WASHINGTON – In a White House statement issued following Prime Minister Ehud Olmert's visit to Washington, President George W. Bush pledged to increase US military aid to Israel over the course of the next decade.
An American team will land in Israel in July to finalize the deal. Israel currently receives an annual $2.4 billion in military aid.
"I am strongly committed to Israel's security and viability as a Jewish state, and to the maintenance of its qualitative military edge," said Bush in the statement.
Olmert and Bush met in private for a lengthy three-hour meeting in the White House, focused on the ongoing negotiations to increase US aid to Israel.
"During our meeting today, I told Prime Minister Olmert that I am committed to reaching a new ten-year agreement that will give Israel the increased assistance it requires to meet the new threats and challenges it faces," said the president.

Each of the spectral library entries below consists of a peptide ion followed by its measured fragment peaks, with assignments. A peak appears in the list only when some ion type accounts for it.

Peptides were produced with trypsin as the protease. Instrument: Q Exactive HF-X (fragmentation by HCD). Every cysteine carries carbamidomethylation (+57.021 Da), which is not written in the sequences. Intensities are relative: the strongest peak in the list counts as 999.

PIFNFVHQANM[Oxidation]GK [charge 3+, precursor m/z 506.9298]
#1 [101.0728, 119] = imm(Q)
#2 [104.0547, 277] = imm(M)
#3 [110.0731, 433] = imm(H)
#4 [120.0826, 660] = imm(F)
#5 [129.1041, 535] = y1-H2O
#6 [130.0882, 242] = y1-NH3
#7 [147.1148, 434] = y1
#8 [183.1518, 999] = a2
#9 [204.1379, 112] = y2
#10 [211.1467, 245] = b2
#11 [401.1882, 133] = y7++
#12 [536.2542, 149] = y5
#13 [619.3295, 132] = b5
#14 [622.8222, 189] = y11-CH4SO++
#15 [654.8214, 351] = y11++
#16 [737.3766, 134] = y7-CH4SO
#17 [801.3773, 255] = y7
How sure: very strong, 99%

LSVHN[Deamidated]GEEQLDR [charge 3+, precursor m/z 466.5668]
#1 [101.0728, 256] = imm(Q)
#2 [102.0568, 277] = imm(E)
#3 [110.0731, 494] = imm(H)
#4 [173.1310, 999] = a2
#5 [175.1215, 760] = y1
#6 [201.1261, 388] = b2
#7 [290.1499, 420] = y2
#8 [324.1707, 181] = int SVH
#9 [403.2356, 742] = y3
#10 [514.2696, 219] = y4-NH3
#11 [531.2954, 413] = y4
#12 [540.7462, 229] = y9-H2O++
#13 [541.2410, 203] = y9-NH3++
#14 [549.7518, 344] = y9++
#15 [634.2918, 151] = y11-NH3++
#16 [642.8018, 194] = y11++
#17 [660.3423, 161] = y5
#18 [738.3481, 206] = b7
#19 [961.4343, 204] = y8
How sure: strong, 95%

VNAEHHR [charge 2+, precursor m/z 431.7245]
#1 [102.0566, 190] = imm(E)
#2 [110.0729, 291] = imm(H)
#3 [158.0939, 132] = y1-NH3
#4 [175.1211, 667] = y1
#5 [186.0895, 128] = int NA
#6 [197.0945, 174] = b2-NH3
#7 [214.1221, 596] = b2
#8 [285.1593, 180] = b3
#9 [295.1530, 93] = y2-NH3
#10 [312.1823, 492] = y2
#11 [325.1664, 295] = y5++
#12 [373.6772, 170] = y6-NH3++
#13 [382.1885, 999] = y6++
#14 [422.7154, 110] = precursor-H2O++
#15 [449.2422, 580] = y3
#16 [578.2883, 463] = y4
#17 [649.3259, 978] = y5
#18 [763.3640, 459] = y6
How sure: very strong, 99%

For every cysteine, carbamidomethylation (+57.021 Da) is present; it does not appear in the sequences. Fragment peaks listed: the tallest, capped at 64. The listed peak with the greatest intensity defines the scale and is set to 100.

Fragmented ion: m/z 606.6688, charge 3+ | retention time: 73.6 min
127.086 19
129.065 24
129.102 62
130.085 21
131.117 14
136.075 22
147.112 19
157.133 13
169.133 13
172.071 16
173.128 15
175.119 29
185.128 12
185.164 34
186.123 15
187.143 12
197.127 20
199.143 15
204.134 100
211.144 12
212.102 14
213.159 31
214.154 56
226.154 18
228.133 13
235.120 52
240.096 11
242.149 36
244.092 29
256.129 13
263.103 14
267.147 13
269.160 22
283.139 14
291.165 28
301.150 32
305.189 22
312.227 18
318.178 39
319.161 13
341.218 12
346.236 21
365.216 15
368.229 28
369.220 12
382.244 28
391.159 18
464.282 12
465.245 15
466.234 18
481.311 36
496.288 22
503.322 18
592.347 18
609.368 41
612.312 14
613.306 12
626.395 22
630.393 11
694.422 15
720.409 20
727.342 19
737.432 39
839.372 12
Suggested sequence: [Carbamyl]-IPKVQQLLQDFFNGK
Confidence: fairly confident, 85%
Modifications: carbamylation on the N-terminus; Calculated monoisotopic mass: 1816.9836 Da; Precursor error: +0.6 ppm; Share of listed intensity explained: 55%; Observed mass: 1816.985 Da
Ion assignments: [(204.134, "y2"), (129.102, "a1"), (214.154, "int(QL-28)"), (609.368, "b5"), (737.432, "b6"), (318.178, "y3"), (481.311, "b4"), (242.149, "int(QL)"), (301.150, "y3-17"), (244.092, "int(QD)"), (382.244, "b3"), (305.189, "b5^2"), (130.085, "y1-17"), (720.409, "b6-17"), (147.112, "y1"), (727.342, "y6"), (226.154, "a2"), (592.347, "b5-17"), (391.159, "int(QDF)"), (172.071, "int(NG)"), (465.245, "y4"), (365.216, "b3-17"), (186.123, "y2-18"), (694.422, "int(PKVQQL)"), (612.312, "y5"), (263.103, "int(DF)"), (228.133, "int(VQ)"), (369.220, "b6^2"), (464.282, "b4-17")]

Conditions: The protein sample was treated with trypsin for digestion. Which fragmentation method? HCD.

Talks between groups of Israeli and American professionals over the past few months reviewed Israel's increased military spenditure in the face of the growing Iranian threat. The new talks were launched during Olmert's previous visit to Washington.
Following the Camp David Accords Israel began receiving an annual budget of $3 billion from the US, including $1.8 in military aid and $1.2 in civilian aid.
During former Prime Minister Benjamin Netanyahu's tenure in the mid-90's Israel worked towards decreasing foreign aid and an agreement was made to gradually lower civilian aid by $120 million over a 10-year period until its complete abolition and correspondingly increase military aid by $60 million. That
process is currently being completed with the $2.4 billion aid package for 2008 due to be approved by the US House of Representatives on Wednesday.
The deal Bush seeks to finalize would commence in 2009 and would remain valid for 10 years. Olmert's office declined comment on the specific amounts being discussed.